Flying direct between New York and Milan has never been easier, but competition among hometown airlines and Gulf carriers has put controversial “fifth freedom” and “flag of convenience” flights in the spotlight.
In theory, open skies agreements level the playing field for all airlines flying international flights, but U.S. legacy carriers have long insisted that Gulf carriers such as Qatar, Emirates and Etihad aren’t playing fair. Perhaps, nowhere is this dispute better exemplified than in the crowded skies between New York and Milan.
U.S-based carriers have accused the Gulf carriers of taking advantage of unfair government subsidies, abusing so-called “fifth freedom” loopholes and in rare instances taking advantage of thinly veiled “flag of convenience” flights through subsidiary airlines. In addition to flights operated by American Airlines, United Airlines and Delta Air Lines, the Milan to New York route sees regularly scheduled flights by Gulf airlines that in some cases seem to highlight the most vocal complaints from North American airlines.
Emirates offers service between Milan–Malpensa Airport (MXP) and John F. Kennedy International Airport (JFK) under the fifth freedom clauses of current open skies agreements. Fifth freedom rights allow carriers to, in certain circumstances, operate direct service between two foreign countries, so long as those flights originate in the airline’s home country.
US airlines say that fifth freedom rights were envisioned to help airlines with respect to the logistics of long haul flights, allowing for stops to refuel, change crews or to connect passengers with other flights. Legacy airlines in the U.S. have accused Gulf carriers of abusing the rule. Not surprisingly, Emirates President Tim Clark strongly disagrees.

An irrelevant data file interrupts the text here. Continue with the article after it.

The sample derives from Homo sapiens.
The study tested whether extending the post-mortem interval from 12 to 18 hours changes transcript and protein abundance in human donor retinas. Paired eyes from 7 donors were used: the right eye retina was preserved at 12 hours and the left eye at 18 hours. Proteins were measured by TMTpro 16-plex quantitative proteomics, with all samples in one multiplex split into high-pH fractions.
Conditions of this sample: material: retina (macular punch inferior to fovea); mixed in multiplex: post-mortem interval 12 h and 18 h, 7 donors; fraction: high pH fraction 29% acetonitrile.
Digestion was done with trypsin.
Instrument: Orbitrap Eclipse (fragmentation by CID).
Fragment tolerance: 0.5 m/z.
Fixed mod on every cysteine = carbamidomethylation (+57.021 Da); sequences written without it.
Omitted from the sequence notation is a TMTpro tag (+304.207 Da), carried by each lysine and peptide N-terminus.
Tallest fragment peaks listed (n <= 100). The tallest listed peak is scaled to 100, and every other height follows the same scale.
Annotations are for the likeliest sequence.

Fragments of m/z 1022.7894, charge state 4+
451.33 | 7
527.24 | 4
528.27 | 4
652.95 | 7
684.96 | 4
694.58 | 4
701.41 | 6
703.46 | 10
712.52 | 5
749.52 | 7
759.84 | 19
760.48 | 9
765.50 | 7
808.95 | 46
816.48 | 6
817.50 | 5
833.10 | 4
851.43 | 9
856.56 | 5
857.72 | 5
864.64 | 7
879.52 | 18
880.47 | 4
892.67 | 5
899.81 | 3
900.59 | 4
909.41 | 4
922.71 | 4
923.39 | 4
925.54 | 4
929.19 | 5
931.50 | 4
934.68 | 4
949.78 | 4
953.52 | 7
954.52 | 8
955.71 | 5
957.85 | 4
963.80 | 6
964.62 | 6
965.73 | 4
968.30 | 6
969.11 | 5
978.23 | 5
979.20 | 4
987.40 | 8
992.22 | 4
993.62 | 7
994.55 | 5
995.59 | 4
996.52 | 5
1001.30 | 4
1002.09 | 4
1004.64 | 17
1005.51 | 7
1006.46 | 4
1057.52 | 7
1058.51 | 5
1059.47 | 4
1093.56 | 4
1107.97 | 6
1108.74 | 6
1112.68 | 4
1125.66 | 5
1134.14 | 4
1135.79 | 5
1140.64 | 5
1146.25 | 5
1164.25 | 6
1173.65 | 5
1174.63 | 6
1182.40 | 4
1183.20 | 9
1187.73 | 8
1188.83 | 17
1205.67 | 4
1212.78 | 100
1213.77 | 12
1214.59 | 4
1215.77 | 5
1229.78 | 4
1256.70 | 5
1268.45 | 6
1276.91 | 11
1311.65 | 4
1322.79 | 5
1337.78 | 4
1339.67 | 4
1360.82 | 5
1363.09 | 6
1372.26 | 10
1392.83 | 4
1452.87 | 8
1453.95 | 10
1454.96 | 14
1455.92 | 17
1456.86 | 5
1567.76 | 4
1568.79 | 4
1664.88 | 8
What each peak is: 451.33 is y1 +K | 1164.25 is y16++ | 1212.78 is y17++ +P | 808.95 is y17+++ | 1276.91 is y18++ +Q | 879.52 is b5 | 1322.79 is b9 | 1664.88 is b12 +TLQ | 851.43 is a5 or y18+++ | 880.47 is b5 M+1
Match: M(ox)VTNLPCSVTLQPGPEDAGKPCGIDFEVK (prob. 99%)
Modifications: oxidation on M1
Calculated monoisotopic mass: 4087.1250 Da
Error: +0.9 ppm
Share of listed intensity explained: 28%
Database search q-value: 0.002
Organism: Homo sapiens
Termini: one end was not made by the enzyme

Currently, Emirates only exercises this “loophole” to operate two flights between the U.S and Europe, including service between JFK and MXP as well as service between Newark Liberty International Airport (EWR) and Athens International Airport (ATH).
United Airlines employees and lawmakers were on hand to protest Emirates’ maiden ATH to EWR flight last year. U.S. airline officials have called the flights a violation of open skies agreements and have called out to put an end to the flights. There were similar complaints over the airline’s direct JFK to MXP service at the time it was launched as well.
“Each time a U.S. carrier is forced to cut one of these long-haul international routes, American jobs are at risk,” United Airlines VP Rick Hoefling said in a statement decrying the direct service to EWR. “That translates into fewer jobs for pilots, ground crew, flight attendants and all of those who make our domestic aviation sector one of the best around the world. We look to the new administration to enforce our international aviation agreements and stand up for all U.S. aviation workers.”
Meanwhile, Business Insider’s Benjamin Zhang points out that the inaugural Air Italy flight between MXP and JFK may in practice give another Gulf carrier an important foothold when it comes to offering direct service between Europe and North America. Qatar Airways owns a 49 percent interest in the Italian carrier. Additionally, a large number of the aircraft operated by the airline formerly known as Meridiana are in fact leased from Qatar Airways.